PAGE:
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Arches National Park has stopped issuing backcountry camping permits pending a review.

The park recently updated its backpacking page to say a moratorium on permits began Sept. 6. The page then explains that Arches' last completed a plan to manage its backcountry in 1988.

"In the past 10 years, the number of backpacking permits issued has increased more than 500%," the page says. "It is time for the park to examine the resource impacts caused by this increased use and to update the Backcountry Management Plan. Effective September 6, 2016, and for the duration of the project, backcountry overnight use has been suspended."

The backpacking page lists backpacking opportunities in nearby Canyonlands National Park and in Forest Service and Bureau of Land Management lands.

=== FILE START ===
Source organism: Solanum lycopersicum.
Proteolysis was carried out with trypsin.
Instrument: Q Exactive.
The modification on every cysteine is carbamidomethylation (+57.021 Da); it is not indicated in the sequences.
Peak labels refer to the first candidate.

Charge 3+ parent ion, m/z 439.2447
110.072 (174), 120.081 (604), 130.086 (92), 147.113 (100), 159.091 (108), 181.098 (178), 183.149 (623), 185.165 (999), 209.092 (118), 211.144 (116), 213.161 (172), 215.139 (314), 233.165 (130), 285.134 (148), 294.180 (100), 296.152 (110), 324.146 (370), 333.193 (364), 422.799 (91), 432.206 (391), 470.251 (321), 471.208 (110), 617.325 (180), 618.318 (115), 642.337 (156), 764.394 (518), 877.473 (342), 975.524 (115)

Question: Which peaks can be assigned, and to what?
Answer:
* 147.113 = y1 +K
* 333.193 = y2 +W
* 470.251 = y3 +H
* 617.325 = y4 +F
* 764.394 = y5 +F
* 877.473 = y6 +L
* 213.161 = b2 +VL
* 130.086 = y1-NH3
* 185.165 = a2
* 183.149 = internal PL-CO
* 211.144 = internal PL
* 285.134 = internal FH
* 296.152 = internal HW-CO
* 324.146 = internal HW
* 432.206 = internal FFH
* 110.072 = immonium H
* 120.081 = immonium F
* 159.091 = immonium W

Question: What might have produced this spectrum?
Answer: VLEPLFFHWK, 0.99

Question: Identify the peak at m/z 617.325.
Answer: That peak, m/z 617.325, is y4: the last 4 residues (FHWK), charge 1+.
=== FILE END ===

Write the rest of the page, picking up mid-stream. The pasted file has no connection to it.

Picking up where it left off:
The page does not say when the plan will be updated. Messages left with rangers at Arches on Thursday and Friday were not returned.

The moratorium comes as Arches grapples with record setting attendance. Last year, 1.4 million people visited the park, whose gates are just outside Moab.

Next year, park staff plan to stop allowing commercial guides to lead tours into the Fiery Furnace — another area of Arches that requires permits but in which the National Park Service does not allow camping.

Arches is a far less popular backcountry hiking destination than other national parks such as Yellowstone or Zion. Arches' published guides warn the backcountry there has no water and the wildlife includes scorpions and rattlesnakes.

Twitter: @natecarlisle